BUILDING BUSINESS PERSONA THROUGH CORPORATE SOCIAL RESPONSIBILITY (CSR)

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A study conducted by Reputation Institute in June 2012, listing the most reputable companies, indicated that 60% of people voted for companies based upon their image while 40% voted based upon the perception of their products. BMW, Sony and Walt Disney topped the Reputation Institute’s list of the world’s most reputable companies for demonstrating best CSR activities. Using CSR activities, these companies proved themselves as good corporate citizens placing great importance on their ethical values during business dealings. Their identity was sealed…companies highly regarded because of upholding society.

What we value and care about in our society doesn’t just happen. Are you a lover of Samsung Galaxy Note 10 phones? Do you stick to a vegetarian lifestyle? Are you a firm believer that live music venues need community support? If so, you didn’t develop such values, and identifications, in isolation. Rather, there are a series of messages and understandings circulating within your society on these items that resonated with your inclinations and interests, make meaning for you, and encouraged you to identify with such positions.

Significant role

Public relations can have a significant role in this process. In fact, one of the more intriguing aspects of the public relations field is its ability to latch on to new ways of thinking about how institutions and individuals come to some mutual understandings of what is valuable, and how those shared meanings set the stage for attitudes and actions.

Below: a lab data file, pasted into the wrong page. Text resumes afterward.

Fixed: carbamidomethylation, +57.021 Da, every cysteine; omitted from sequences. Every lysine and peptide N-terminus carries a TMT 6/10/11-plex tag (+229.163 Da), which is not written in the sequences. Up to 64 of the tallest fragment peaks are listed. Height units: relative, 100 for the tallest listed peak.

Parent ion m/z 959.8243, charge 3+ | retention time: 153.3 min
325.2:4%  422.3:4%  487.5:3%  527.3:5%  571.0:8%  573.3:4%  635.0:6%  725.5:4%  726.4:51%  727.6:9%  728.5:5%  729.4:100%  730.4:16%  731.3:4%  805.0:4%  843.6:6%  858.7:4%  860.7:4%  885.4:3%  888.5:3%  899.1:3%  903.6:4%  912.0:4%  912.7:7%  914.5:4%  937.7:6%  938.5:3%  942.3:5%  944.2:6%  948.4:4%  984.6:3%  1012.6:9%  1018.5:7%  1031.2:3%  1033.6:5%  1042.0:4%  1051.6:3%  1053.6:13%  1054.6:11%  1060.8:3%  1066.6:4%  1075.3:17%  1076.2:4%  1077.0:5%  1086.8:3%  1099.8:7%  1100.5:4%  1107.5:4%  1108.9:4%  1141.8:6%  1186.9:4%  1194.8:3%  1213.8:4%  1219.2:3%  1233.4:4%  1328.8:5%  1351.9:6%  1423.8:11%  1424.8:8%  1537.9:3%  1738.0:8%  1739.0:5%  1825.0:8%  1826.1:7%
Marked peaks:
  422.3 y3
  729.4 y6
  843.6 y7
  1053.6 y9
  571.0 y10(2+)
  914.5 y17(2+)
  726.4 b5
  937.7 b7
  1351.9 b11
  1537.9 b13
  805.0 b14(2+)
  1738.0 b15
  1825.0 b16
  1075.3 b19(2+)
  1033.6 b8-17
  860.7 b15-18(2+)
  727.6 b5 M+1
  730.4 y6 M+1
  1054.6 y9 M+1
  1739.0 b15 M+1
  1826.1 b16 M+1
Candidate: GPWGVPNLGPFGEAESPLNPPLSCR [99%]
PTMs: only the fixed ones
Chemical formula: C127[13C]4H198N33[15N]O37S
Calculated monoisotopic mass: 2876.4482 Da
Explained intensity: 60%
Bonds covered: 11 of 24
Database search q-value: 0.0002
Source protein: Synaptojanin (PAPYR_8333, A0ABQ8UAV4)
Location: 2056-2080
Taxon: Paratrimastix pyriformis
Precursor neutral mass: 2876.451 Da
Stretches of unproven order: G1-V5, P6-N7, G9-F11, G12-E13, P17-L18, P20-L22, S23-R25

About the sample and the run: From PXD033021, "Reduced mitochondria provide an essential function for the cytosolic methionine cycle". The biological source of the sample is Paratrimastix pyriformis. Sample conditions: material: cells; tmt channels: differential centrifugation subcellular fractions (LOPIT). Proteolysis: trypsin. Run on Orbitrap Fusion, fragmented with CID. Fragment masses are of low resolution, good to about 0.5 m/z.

But public relations’ role in that meaning (or sense) – making process is not obvious, and is certainly not linear. This is because the public relations field has a tendency to first focus on a particular technique, work to convince both its own practitioners and would-be clients that it has mastery over that technique, and then come to grips with how such mastery can make a difference in society.

There is a long record of this. Public Relations has for a long time focused on various ways to win over journalists, emphasized its role as a consultant to corporate efficiency (e.g. the total quality management movement) and, currently, the preoccupation with the central role that it can play with social media monitoring, communication and relationship-building.

However, what if public relations practitioners shifted their thinking more towards first, how a client sees himself within a society and secondly, how his stakeholders see themselves in relationship to him.